Lesson Plan : Characterization In Writing

Teacher Name:
 Ms. Alison Mincarelli
Grade:
 Grade 9-10
Subject:
 Language Arts

Topic:
 Creative Writing Unit: Characterization Lesson
Content:
 Direct/Indirect Characterization
Goals:
 Be able to define Characterization, understand its importance in literature and be able to recreate a solid characterization using the knowledge acquired in class in their own short story at the end of the unit.
Objectives:
 1. Students will brainstorm ideas to form a class definition of characterization 2. Students will be able to differentiate between indirect and direct characterization 3. Students will be able to recognize different aspects of characterization that we see in literature 4. Students will be able to replicate this type of characterization in their own writing
Materials:
 Pencil and paper, brown paper bags and magazine cut outs, blackboard, worksheet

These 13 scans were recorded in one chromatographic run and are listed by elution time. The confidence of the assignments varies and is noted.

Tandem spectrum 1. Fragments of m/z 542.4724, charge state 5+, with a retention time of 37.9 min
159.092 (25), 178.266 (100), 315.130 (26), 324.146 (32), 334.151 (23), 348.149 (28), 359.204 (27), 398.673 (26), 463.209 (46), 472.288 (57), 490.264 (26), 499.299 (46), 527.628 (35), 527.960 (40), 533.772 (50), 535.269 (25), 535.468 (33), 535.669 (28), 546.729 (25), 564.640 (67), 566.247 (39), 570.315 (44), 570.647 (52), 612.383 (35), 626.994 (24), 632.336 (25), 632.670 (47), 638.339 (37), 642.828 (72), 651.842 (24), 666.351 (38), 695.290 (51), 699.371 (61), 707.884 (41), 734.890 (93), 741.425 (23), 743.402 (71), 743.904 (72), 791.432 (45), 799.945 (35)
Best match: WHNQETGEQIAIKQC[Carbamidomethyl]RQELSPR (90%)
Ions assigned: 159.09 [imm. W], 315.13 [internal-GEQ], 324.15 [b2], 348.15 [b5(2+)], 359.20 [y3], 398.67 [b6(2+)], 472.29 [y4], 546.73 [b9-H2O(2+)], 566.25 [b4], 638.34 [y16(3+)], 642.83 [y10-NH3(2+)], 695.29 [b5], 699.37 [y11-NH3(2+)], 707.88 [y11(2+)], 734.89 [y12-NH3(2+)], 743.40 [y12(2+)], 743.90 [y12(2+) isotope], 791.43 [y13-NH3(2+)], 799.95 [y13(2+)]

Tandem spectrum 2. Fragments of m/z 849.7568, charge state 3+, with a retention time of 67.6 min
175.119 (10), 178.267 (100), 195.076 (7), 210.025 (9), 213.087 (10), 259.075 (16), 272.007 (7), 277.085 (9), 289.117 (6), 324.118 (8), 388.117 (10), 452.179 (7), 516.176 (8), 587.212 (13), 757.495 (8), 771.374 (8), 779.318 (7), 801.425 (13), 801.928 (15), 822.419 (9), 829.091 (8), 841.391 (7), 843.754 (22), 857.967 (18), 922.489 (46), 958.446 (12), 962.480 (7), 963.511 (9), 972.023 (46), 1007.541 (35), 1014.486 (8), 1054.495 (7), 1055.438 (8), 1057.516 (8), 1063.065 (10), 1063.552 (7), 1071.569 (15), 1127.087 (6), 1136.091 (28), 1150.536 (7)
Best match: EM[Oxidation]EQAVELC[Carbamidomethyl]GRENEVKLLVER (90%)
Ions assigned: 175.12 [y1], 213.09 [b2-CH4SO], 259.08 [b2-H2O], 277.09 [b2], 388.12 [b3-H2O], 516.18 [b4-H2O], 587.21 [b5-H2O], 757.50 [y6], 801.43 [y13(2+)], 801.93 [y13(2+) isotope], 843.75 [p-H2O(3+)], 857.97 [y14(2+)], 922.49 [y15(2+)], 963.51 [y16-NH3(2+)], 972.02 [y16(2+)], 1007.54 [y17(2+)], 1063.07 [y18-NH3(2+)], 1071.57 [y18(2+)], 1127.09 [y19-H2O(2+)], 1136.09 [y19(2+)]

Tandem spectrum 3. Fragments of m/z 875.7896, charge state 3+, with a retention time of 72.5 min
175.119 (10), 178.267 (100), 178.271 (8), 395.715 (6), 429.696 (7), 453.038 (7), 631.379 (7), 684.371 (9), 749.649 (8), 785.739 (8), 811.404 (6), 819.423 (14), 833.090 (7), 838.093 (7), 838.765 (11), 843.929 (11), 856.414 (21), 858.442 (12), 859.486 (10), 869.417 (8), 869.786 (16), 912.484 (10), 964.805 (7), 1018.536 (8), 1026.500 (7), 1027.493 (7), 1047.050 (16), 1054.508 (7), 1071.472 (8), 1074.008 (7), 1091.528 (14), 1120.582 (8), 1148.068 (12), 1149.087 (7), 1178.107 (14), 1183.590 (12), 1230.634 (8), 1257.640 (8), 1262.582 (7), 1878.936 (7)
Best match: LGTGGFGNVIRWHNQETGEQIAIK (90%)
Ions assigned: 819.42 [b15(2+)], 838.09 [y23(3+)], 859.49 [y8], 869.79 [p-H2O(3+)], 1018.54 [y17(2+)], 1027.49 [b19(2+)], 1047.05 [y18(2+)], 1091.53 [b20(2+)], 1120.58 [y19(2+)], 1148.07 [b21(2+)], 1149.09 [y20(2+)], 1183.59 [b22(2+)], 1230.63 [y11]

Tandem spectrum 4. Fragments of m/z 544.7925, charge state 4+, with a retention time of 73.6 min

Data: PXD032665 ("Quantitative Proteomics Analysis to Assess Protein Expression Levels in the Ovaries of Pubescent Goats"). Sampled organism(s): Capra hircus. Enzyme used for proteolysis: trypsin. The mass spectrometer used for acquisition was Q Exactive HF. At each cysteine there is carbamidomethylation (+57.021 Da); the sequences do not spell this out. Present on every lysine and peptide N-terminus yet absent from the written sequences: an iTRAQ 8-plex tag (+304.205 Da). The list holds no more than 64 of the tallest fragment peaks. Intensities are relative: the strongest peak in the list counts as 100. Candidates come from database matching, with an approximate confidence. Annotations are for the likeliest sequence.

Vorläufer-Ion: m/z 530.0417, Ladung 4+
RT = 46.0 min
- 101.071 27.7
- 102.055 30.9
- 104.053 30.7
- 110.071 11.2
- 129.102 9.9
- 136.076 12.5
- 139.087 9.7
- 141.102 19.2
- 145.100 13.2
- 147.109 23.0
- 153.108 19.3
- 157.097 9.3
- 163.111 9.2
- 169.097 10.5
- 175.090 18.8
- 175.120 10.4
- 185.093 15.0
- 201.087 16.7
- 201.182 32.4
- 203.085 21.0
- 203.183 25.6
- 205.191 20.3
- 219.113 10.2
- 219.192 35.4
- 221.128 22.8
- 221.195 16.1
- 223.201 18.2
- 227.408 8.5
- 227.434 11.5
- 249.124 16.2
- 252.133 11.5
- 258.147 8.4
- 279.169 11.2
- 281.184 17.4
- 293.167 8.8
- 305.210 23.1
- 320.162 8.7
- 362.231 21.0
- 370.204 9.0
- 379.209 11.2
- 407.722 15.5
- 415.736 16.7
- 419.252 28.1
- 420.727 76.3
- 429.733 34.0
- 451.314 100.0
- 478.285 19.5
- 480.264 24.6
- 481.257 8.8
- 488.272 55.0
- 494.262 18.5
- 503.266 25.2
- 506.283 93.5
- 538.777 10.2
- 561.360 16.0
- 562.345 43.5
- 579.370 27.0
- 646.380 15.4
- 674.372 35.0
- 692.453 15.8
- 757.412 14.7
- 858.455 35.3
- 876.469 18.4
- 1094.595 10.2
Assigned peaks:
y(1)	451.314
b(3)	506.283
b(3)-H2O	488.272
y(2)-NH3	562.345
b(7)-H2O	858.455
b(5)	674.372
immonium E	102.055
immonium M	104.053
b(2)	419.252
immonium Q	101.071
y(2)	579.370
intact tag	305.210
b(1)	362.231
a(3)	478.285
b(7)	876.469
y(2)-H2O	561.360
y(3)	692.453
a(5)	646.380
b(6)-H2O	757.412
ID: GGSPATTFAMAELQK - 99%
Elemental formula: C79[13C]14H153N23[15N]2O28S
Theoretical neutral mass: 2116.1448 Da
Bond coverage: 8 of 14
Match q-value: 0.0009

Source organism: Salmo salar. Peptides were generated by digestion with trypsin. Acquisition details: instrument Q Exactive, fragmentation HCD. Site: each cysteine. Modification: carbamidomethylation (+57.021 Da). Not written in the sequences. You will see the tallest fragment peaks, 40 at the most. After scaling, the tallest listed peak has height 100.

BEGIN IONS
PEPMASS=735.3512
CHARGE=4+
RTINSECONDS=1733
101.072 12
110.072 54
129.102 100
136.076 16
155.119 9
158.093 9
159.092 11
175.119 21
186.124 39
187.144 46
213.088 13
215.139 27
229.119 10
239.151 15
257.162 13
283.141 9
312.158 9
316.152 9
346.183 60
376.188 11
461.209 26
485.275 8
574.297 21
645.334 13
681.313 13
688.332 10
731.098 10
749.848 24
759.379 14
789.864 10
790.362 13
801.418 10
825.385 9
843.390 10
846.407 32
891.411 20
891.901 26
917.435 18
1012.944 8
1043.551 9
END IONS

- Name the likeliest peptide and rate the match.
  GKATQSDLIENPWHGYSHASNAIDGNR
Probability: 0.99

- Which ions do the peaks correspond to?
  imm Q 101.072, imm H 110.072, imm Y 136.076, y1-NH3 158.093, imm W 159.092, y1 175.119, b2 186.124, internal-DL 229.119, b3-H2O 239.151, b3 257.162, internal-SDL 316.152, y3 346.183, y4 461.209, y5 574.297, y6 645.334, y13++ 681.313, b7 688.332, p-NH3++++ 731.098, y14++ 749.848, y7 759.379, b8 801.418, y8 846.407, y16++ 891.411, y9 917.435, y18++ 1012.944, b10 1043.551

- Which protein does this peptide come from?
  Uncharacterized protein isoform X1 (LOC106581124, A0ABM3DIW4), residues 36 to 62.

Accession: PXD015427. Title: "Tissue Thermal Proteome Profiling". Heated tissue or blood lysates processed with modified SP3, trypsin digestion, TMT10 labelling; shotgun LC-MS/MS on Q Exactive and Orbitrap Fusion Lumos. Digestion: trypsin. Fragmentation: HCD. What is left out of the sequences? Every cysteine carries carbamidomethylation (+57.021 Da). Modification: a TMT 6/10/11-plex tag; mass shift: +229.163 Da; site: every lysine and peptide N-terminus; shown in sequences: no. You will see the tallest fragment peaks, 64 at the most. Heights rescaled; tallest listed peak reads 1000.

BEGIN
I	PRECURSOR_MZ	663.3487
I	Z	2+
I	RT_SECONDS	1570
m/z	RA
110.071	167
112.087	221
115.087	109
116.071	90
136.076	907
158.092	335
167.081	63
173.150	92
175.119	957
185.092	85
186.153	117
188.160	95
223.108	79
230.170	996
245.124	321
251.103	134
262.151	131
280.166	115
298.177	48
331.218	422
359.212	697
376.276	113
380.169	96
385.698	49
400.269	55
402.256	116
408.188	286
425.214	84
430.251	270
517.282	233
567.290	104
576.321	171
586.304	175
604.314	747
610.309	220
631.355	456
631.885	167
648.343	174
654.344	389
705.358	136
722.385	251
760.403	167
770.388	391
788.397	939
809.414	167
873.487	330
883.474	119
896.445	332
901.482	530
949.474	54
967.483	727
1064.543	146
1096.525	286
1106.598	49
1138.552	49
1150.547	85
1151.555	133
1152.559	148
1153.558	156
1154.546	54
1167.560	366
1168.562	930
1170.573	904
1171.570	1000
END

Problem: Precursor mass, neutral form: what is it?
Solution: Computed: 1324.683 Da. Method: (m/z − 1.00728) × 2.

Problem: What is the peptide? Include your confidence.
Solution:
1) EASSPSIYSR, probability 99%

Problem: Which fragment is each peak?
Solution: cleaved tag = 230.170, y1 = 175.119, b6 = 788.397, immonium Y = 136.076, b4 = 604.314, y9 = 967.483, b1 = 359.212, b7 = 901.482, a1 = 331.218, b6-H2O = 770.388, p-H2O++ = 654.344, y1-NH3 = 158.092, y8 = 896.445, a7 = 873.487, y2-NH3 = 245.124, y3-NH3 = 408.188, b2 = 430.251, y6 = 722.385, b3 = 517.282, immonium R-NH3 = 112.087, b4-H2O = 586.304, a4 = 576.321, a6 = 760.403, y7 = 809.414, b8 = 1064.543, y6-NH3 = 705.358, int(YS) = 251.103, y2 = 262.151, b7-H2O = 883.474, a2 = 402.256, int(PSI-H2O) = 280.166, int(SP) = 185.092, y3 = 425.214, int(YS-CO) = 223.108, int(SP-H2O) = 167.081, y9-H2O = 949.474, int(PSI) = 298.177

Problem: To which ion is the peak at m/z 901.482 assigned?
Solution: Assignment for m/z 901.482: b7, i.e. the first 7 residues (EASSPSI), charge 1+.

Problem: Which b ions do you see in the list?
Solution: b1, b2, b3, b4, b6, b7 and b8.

Introduction:
 Introduce creative writing unit, today's lesson on characterization and the end goal of students creating their own short story at the end of the unit. Brainstorm ideas to form a definition of what characterization is and why it is important in literature.
Development:
 Examine a worksheet that has a great example of characterization. Read as a class and ask them to explain the components that make this a solid charaterization.
Practice:
 Students will be given an assignment handout explaining the rules to the Characterization game. Brown paper bags will be handed out and students will be asked to pretend they are authors and introduce the person in the bag as a character in their short story. Using the components that we have learned and examined in the passage that was handed out, they should be able to replicate this in their own writing (without using the name of the person in the bag). After they are finished with their paragraphs they will be asked to read outloud and have the class guess the famous person they are characterizing.
Checking For Understanding:
 Ask students to provide one good thing/ positive feedback and one thing they may improve upon after student has read their characterization. This will show that they understand what makes a solid characterization.
Closure:
 Ask students one thing they learned today about characterization and why it is important to literature. Ask if there are any questions.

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